The curriculum for providing a disabled child's public education under the Act is developed annually by a team of people familiar with the child's special educational needs. Based on input from various sources, including evaluations of the child's disability and recommendations from both teachers and parents, this team develops an annual IEP for the student. Id. §§ 1401(a) (20), 1414(a) (1) (A), 1414(a) (5). In Maine, the team delegated responsibility to develop a student's IEP is referred to as the pupil evaluation team (hereinafter "PET"). See Me. Dep't of Educ. Reg. ch. 101, § 1.4 (April 1996).

Parents who disagree with the PET's IEP for their child have a right under the Act to an administrative hearing to determine if the IEP is appropriate for their student. See 20 U.S.C. §§ 1415(b) (2), 1415(c). If the parents or the school desires, the Act provides a right of action to challenge the administrative hearing in either state or federal court. See id. § 1415(e) (2).

B. Hearing Officer's Authority Under Law

The Supreme Court's Rowley decision set forth a two part test to determine whether a student is receiving an appropriate free public education under IDEA. A hearing officer must scrutinize a child's IEP to determine whether it meets the requirements of this test:

First, has the state complied with the procedures set forth in the Act? And second, is the individualized educational program developed through the Act's procedures reasonably calculated to enable the child to receive educational benefits.

Rowley, 458 U.S. at 206-207, 102 S. Ct. at 3051. It is uncontested that the Hearing Officer's determination complied with all procedures applicable under federal and state law. The controversy is whether the administrative determination correctly found that James's IEP was not reasonably calculated to enable James to receive educational benefits.

In assessing the IEP this Court is guided by the First Circuit's Lenn decision.

The IDEA does not promise perfect solutions to the vexing problems posed by the existence of learning disabilities in children *939 and adolescents. The Act sets more modest goals: it emphasizes an appropriate, rather than an ideal, education; it requires an adequate, rather than an optimal, IEP.... [A]n IEP must afford some educational benefit to the handicapped child, the benefit conferred need not reach the highest attainable level or even the level needed to maximize the child's potential.

Lenn, 998 F.2d at 1086 (citing Rowley, 458 U.S. at 198, 102 S.Ct. at 3046-3047; Roland M., 910 F.2d at 992). Greenbush's IEP does not have to provide James with the best possible education but, rather, one that is reasonably calculated to provide him with an educational benefit.

The Act also has a preference for mainstreaming disabled students. A student's IEP should be targeted to achieve the child's education in the least restrictive setting. See 20 U.S.C. § 1412(5) (B); Roland M., 910 F.2d at 992-993 ("Mainstreaming may not be ignored, even to fulfill substantive educational criteria."). In keeping with the mainstreaming preference IDEA's regulations require that public schools ensure that the placement of a disabled child "[i]s as close as possible to the child's home." 34 C.F.R. § 300.552(a) (3). Whenever possible, the child should be "educated in the school that he or she would attend if nondisabled." Id. § 300.552(c). The default placement for a student under the Act is his or her local school, however, an IEP can override this default in situations where the student would not receive an educational benefit at the local school. A hearing officer is guided by these competing concerns in his review of a child's proposed IEP.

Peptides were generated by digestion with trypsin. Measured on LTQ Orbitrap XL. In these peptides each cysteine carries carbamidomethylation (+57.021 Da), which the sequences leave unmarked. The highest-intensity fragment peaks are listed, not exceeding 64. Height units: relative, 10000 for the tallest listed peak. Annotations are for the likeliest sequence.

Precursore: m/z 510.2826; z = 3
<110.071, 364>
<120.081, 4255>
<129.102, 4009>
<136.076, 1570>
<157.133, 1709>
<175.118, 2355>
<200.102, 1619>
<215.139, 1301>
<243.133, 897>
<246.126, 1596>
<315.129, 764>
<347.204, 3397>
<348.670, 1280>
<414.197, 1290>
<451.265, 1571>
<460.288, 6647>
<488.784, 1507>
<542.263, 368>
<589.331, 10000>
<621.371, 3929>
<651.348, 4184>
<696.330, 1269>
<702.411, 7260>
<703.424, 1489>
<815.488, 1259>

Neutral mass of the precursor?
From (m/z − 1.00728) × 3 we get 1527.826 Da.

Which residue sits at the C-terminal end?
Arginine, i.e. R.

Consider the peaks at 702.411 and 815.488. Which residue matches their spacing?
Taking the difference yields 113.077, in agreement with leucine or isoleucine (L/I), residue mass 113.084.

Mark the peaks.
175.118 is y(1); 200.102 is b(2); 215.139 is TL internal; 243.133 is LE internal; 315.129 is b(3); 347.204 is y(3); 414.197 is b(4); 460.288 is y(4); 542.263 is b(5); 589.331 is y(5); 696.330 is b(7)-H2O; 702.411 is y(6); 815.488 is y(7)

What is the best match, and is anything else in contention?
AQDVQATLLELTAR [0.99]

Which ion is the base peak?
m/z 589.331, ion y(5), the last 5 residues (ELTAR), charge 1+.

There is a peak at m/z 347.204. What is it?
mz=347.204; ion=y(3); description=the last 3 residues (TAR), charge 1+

C. Parental Hostility

The Hearing Officer in this case concluded that James's parents' hostility toward Greenbush would negate any educational benefits which James would otherwise receive if he remained enrolled at Dunn. See Hearing Officer Decision, slip op. at 4-5. Although there are certain findings of fact in the determination which indicate that James's tenure at Greenbush was difficult for the child, the Kings' hostility and distrust of Greenbush was clearly the determining factor for the Hearing Officer's order that James spend his 1995/1996 school year at a different school. The decision states that the parents' "negative feelings seem to me to have taken on a life of their own and appear little influenced by factual information." Id. at 4.

Greenbush argues that it was improper for the Hearing Officer to consider the Kings' hostility toward James's local school in analyzing the educational benefits that the child would receive under his IEP.[1] In summary, Plaintiff's argument is that the Hearing Officer's decision allows parents a veto over their child's placement within the school system. Plaintiff correctly states that under both federal and Maine law a team approach is used to determine the specific needs of the disabled child, and parental preferences should not trump team decision-making. See, e.g., 20 U.S.C. § 1401(a) (20); Me. Dep't of Educ. Reg. ch. 101, §§ 8.1-8.24 (April 1996). Although parents are allowed recourse through the hearing process and the courts if they disagree with the PET team curriculum for their child, deference is accorded the judgment of educators when determining the appropriate program for a disabled student. E.g., Rowley, 458 U.S. at 207, 102 S. Ct. at 3051 ("[P]rimary responsibility for formulating the education to be accorded a handicapped child, and for choosing the educational method most suitable to the child's needs, was left by the Act to state and local educational agencies in cooperation with the parents or guardian of the child.").